Today we begin Chapter Seven in John Stackhouse’s Making the Best of It. This chapter deals with vocation.
Work is vocation – Especially true of Roman Catholic and Orthodox Christianity where “vocation” is a call to a religious career … monks, nuns, priests and such. Others are sometimes said to have “secular priesthoods” … for example, medicine, law, or education.
Call of Christ to every Christian – Work is not vocation. Our call is to particular Christian activities (like evangelism or charity) that are disconnected from either an entire life pattern (like being a priest) or to economic labor.
Stackhouse was raised in this tradition and says there were only practical pieces of guidance for him:
Sounds like Stackhouse and I have similar backgrounds.
Work is part of vocation – The root word from which get “saints” means “to be set apart for special use.” “…Each us are set apart by God for service.” Stackhouse notes the pervasive tendency to make distinctions between heroes and ordinaries, religious and secular, or saints and non-saints. The Reformation took aim at these dichotomies. He writes:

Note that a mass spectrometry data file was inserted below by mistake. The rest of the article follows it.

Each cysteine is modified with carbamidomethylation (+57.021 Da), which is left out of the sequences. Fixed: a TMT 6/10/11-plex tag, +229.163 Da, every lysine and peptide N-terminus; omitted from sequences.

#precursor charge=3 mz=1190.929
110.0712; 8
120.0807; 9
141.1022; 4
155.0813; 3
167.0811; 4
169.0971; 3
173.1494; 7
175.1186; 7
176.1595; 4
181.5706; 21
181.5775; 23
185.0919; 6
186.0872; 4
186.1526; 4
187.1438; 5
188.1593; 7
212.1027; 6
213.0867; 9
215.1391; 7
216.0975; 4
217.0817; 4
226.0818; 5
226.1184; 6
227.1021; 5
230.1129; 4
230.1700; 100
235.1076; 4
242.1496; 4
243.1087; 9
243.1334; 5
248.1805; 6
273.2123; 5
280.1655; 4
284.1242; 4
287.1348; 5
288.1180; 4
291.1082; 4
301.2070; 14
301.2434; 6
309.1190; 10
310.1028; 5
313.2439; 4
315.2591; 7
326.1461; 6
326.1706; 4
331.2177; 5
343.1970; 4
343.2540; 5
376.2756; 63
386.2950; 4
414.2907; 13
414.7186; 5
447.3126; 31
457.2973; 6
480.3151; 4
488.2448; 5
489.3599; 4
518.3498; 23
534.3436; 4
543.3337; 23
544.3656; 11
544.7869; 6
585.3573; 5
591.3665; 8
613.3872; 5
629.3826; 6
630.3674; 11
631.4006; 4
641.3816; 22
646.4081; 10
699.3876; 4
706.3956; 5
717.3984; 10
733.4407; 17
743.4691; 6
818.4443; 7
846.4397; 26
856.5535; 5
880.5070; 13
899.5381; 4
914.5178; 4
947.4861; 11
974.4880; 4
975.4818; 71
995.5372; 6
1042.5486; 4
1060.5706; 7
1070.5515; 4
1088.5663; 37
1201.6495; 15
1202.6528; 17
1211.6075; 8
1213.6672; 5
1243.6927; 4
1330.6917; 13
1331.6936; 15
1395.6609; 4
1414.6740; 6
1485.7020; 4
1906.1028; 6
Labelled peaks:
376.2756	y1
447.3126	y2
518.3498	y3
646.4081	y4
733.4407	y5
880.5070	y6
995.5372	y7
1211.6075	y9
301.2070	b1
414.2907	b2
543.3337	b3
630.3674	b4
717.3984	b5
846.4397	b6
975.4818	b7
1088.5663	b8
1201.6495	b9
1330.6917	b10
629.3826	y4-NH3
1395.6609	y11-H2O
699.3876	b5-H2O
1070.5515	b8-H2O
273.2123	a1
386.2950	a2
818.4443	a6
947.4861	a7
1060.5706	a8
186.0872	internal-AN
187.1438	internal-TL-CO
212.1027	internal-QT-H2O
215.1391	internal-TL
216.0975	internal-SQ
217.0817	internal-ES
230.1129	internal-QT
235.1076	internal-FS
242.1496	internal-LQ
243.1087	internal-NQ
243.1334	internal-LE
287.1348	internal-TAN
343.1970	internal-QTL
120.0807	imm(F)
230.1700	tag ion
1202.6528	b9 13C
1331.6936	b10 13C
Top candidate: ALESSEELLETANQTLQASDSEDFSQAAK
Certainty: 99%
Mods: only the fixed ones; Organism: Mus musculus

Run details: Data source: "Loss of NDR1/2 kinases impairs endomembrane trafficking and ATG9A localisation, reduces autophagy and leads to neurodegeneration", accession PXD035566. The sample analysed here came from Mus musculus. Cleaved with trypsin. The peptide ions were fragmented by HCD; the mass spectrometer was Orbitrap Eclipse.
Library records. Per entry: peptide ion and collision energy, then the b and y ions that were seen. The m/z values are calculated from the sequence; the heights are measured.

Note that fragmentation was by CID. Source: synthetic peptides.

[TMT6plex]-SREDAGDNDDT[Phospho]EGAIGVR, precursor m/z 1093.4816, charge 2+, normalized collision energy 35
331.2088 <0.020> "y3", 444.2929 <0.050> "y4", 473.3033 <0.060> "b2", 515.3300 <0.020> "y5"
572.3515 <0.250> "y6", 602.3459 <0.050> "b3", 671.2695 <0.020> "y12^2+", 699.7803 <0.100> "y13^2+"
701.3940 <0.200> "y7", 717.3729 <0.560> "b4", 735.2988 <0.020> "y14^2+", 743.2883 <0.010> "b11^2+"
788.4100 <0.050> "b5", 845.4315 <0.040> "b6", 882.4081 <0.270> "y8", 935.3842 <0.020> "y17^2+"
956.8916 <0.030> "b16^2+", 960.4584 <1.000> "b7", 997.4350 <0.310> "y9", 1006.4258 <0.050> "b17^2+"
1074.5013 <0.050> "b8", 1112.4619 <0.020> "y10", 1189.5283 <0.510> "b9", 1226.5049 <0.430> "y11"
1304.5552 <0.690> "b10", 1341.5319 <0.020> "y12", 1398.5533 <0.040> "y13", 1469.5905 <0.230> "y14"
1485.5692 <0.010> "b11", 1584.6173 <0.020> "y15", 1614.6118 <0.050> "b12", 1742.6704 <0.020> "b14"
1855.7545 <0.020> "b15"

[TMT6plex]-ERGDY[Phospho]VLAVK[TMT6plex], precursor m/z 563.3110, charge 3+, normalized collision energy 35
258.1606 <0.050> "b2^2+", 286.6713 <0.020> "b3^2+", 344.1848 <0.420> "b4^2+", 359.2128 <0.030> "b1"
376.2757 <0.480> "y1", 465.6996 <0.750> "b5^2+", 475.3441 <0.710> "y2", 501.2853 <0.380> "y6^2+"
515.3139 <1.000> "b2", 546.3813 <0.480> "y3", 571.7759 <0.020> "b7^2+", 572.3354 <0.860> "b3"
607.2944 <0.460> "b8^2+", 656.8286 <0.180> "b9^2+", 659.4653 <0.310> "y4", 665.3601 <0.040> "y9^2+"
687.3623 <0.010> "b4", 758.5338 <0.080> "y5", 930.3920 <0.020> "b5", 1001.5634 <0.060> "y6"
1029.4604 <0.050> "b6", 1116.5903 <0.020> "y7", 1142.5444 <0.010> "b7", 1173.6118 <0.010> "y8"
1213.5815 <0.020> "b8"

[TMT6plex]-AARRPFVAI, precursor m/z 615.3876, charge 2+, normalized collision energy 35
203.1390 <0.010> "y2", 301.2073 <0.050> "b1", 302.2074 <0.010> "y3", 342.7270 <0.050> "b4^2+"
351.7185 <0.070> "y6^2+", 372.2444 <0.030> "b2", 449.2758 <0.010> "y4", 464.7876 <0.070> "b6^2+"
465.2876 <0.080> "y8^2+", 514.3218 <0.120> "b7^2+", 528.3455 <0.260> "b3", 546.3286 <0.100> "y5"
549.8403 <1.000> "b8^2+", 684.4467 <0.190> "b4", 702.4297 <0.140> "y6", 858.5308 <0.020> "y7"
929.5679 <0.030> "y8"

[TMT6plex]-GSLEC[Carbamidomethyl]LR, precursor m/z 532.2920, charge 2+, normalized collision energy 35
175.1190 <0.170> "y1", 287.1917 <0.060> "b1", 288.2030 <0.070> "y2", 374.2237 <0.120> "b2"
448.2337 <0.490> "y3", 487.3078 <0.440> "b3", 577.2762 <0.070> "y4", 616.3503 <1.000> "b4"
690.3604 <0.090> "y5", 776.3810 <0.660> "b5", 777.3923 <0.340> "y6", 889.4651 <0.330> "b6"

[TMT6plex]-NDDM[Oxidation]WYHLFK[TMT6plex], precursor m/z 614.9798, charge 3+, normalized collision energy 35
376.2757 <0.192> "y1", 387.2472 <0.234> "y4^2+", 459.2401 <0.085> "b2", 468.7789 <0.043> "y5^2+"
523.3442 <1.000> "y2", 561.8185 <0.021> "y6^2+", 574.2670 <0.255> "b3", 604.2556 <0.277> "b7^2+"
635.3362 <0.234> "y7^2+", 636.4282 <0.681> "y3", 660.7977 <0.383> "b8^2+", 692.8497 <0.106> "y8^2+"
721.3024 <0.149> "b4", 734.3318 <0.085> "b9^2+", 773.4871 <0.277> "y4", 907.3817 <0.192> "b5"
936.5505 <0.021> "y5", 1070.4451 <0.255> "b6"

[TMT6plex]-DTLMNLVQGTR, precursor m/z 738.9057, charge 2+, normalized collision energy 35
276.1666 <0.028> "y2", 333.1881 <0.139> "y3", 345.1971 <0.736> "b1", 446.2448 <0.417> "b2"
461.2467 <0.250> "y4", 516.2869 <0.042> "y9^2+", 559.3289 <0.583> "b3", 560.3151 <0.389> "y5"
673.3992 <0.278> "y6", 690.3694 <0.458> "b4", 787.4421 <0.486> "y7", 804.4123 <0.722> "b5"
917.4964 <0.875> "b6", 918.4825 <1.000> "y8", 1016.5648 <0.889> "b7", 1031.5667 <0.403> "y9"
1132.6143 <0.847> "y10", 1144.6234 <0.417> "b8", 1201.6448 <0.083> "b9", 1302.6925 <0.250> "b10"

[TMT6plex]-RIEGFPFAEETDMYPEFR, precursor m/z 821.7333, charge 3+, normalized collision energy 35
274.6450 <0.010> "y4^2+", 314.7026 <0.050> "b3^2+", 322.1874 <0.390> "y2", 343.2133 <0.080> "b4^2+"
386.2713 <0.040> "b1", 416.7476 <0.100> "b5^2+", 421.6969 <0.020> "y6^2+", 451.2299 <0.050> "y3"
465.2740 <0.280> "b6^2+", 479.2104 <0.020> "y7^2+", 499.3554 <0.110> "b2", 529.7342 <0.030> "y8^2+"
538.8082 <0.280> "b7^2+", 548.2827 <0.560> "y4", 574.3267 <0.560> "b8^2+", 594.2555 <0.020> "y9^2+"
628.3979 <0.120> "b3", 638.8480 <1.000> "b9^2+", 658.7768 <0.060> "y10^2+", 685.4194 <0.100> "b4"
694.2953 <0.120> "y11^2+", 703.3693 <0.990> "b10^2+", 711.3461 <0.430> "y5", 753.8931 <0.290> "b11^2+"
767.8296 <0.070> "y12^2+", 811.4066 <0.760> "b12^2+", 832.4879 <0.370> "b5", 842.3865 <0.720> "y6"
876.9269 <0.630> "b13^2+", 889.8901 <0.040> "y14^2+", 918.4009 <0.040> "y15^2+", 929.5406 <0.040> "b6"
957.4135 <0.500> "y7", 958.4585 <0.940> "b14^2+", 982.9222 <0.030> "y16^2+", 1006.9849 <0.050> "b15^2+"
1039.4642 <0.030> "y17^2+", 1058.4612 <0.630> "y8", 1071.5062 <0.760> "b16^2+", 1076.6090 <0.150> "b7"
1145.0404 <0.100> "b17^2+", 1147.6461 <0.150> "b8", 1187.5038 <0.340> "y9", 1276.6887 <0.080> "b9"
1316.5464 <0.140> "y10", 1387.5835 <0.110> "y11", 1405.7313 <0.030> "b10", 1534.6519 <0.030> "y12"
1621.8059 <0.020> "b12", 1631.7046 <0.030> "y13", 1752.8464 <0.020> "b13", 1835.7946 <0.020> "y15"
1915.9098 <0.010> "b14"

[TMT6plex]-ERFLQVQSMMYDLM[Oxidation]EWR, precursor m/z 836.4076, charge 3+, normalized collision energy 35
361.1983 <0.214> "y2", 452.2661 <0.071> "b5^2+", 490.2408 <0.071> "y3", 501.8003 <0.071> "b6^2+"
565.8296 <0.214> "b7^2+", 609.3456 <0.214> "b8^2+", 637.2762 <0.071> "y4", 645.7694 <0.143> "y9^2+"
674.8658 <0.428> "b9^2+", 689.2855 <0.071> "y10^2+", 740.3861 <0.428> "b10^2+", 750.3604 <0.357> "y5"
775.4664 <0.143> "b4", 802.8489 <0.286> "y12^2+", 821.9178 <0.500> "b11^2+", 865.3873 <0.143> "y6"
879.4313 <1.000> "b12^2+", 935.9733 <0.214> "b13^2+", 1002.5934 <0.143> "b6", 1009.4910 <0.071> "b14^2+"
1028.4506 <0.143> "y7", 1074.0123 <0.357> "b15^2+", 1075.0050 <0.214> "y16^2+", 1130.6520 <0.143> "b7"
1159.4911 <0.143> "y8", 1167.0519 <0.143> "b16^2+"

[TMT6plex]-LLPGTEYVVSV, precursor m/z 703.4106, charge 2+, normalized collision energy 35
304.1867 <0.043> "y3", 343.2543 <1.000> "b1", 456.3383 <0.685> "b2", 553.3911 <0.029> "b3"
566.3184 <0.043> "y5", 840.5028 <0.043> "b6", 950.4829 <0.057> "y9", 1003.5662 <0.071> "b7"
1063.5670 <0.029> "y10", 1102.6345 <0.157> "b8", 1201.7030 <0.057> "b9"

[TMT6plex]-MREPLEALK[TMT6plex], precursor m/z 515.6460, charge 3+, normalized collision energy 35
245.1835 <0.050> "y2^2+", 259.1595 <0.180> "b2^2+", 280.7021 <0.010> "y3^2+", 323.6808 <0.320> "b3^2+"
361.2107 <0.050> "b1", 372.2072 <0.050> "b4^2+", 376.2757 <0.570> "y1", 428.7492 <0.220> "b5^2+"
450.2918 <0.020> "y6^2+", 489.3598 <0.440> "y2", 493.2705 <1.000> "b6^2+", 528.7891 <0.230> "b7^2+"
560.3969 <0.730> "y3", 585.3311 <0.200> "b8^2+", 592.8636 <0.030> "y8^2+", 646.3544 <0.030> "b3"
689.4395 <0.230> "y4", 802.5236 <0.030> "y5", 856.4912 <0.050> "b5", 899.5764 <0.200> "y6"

From these basic considerations, let us proceed to analyze vocation in nine sub-categories: two sets of three, and then a third trio that affects the first two. (222)
In case you hadn’t noticed, Stackhouse is embracing option number three.
Another pairing that immediately comes to my mind is “clergy” and “laity.” Back in the fall of 2005, I wrote a post that addressed this issue. In short, the adjective “laity” (laikos) is not in the Bible. The word has the connotation of being from the profane common masses. It was a synonym for idiots, meaning nonprofessional … it is also the word from which we get idiot. :-) “Clergy” comes from the word kleros. It means “inheritance.” Whenever it is used it refers to the entire people of God (laos tou theo). The entire community is God’s inheritance, not a select specialized few. There are no “clergy and laity” or “clergy and the people.” There are only the people who are the clergy, and from among the people some are called and gifted for leadership.
Okay. I’m off my soapbox now and we can move into Chapter seven.